Carolyn Kousky: Yeah. It's long been a tension in the program, this risk based pricing versus wanting individuals to cost-share some of their recovery in a sense. So if you ... We talked about that 100-year floodplain map at the beginning. Whenever those maps are updated, if that 100-year floodplain is seen to have expanded because of changing risk conditions, which could be increased development in the watershed, sea level rise, whatever it is. And you're now designated at a higher risk than you were before, you can actually keep a lower risk rate if you purchase insurance before the map change. So then there's those ... That's called grandfathering. So there's a group of policyholders that are actually at higher rate that are paying lower risk rates. So there are these classes of policy holders that are getting explicitly lower costs on their insurance. But then more broadly, to come back to some of the rating changes that are underway, right now insurance in the NFIP is based on these broad risk zones that are in these maps, and that just creates a lot of cross subsidies within these zones.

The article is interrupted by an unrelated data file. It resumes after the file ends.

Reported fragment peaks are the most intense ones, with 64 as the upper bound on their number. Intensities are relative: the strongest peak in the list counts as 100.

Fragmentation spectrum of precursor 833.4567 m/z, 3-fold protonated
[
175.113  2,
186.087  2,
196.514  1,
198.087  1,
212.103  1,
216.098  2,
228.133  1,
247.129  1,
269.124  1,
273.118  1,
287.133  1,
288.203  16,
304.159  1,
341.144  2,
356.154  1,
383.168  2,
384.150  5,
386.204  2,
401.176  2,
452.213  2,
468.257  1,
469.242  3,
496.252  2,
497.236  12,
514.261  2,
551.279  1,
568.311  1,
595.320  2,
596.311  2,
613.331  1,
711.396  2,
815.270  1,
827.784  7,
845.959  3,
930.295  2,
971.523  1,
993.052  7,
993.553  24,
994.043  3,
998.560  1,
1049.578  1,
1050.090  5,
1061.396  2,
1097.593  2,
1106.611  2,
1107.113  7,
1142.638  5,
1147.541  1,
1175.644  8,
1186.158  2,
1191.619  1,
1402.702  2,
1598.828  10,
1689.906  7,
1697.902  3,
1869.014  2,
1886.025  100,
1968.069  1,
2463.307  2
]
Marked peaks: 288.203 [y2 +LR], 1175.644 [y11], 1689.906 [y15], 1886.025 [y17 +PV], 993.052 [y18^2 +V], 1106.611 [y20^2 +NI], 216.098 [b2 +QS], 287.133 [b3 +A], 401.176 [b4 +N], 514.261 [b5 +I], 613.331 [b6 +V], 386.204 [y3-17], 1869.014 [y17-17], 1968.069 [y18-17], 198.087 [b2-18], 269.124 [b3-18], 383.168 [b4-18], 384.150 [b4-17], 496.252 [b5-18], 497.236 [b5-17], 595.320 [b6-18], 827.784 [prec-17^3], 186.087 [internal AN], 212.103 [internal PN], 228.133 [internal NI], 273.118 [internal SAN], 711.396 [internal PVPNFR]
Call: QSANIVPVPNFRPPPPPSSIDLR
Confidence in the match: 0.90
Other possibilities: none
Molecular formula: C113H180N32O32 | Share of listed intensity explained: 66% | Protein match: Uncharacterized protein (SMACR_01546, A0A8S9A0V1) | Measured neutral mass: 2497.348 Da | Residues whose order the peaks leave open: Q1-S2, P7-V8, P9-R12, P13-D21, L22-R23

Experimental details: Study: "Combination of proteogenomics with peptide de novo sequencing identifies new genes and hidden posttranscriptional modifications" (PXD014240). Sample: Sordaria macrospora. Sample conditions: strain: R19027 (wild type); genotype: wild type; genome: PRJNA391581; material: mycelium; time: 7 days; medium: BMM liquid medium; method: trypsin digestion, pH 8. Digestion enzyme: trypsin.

So as the program moves to more risk based pricing at a property level, some of those cross subsidies will get undone a little bit. So this will probably make insurance a little bit more expensive for some people, but it will also mean it's a lot cheaper for others. And one important point, just coming back to this equity issue about why some of these rating reforms are really necessary and I hope are allowed to go through, is that right now there's a little bit of a perverse cross subsidy in the Flood Insurance Program from low valued to high valued homes. Because insurance should really take account of the value of a structure, and for most homes, the NFIP does not currently do this. Which means low valued homes are paying more than they should, and high valued homes are paying less than they should. To the extent that you think high-income people are in high valued homes and vice versa, it's a regressive way to be pricing flood insurance-